Friday, July 5, 2013

Aliens ("The Humans" by Matt Haig)

If science fiction has taught us anything, it's that the arrival of alien life--in whatever form--will spell certain doom for our species, if not the planet as a whole. The last decade alone has seen films in which alien visitors engage in battle with the American Navy (Battleship), incinerate cattle (Cowboys & Aliens), abduct parents (Mars Needs Moms), endanger teenagers (I Am Number Four),  and just basically destroy anything in their path (Battle: Los Angeles, Transformers, Cloverfield, Attack the Block, etc.). There are exceptions, of course--E.T. and Close Encounters of the Third Kind, both by Steven Spielberg, are two that come to mind--but the vast majority of these films, as well as most science fiction literature and one infamous radio broadcast, see no benefit for our species in the arrival of extra-terrestrial beings.

Which is ironic, since a search for "films featuring extraterrestrials" reveals that the earliest movie depicting alien life is Georges Melies' 1902 short "A Trip to the Moon," in which men from Earth ride a rocket into the moon's eye in order to explore our planet's lone satellite.

And while Melies' film does include what would we consider alien life--in this case, ugly insectoids called Selenites--they are aliens only to us as the viewers. In reality, the astronomers who've landed on the moon are the extraterrestrials, having violently crashed their ship on a world that is not their own and almost immediately engaged in a war with the native population, of which they kill quite a few before returning to Earth. It's strange to think that this one film--12 minutes long, silent, French, black and white, made over a century ago, the predecessor to almost every film ever made--laid the foundation for science fiction, a genre populated by violent interstellar war and apocalyptic invasions, by casting human beings as the dangerous, destructive aliens.*

It's this idea--human beings as aliens--that lies at the heart of Matt Haig's The Humans, a novel that starts off with a humorous bend but becomes, over the course of almost 300 pages, a deeply touching and wise exploration about what it means to be one person living among seven billion other people. And it all happens through the eyes of an alien assassin living in the body of Andrew Martin, a British professor and mathematician who also happens to be an unfaithful husband, distant father, and overall miserable human being.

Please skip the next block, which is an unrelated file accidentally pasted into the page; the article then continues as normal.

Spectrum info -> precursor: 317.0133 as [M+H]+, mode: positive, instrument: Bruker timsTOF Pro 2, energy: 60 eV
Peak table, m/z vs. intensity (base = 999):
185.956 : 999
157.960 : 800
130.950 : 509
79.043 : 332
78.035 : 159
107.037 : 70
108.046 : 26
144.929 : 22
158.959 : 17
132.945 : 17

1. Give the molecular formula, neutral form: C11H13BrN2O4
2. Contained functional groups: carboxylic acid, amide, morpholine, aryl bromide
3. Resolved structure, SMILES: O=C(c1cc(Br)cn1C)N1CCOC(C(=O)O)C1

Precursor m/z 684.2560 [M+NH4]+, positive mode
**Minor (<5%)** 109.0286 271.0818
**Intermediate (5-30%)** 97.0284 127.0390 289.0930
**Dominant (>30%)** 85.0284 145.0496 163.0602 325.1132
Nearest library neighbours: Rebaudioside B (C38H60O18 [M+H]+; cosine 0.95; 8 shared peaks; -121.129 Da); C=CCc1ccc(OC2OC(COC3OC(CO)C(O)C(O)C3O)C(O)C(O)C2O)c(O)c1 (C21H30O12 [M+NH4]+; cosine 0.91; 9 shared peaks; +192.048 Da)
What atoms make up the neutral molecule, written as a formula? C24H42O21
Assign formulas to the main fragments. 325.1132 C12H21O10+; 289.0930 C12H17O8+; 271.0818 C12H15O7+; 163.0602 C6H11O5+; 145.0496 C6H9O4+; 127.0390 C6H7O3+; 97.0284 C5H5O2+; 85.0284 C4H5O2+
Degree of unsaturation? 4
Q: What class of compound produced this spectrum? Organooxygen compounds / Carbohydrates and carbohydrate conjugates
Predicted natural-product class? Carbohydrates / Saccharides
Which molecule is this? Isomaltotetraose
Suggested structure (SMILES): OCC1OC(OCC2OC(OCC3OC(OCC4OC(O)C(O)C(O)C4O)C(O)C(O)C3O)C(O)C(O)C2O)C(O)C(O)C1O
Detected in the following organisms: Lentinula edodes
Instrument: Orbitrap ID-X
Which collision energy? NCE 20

For the first dozen or so chapters, The Humans is little more than a series of observations befitting the most basic of stand-up comedians, all related to the mistakes, eccentricities, and contradictions that are--in his mind--inherent to humans. We are slow. We are stupid. We lack the ability to understand ourselves, not to mention the world around us. Our priorities, as expressed by the nightly news, are misguided and selfish. The food we eat is tasteless. What we consider beautiful the newly possessed Andrew Martin finds average, even hideous. We focus too much on clothing. (The alien Andrew Martin spends the first few chapters naked.) And we think of ourselves as clever, perhaps even the most intelligent creatures on the entire planet, when Martin knows  for a fact that we are one of the least intelligent creatures in the entire universe, living on our small blue rock in a secluded, forgettable corner of all space and time. Our math, science, and physics are light years behind the knowledge of his people, and the most basic pillars of who we are--birth, parents, war, love, death--exist in entirely different forms on his world, if they even exist at all.

As the story progresses, Andrew Marin the alien slowly gives way to Andrew Martin the man. Sent to eliminate all those with knowledge of the dead professor's work on an infamous theory, the alien begins to understand humans more clearly through his interactions with wife Isobel and teenage son Gulliver--two people who've lived in virtual isolation while Andrew the man disappeared into his work, obsessed, for much of the last two decades. And as he does, he finds his primary objective more and more impossible to carry out; not only do Isobel and Gulliver deserve to live--they know or care very little about his work--but they defy his expectations and reveal themselves to be loving, compassionate, complex, and ultimately lost figures in the life of a man who had little desire to find them. He discovers a long-abandoned novel written by Isobel and encourages her to consider publishing it. He encourages Gulliver, who is bullied because of his father's prominence (and his alien-father's unabashed nakedness around town), to fight his main antagonist in a public park. He cures the family dog's ailments and, together, they discover a love of peanut butter and Claude Debussy. He works to rebuild the man he now is, not because he has to--he could end his mission at any time--but because he wants to, first out of curiosity, then out of a strange new sense of loyalty to the people he now knows and even loves.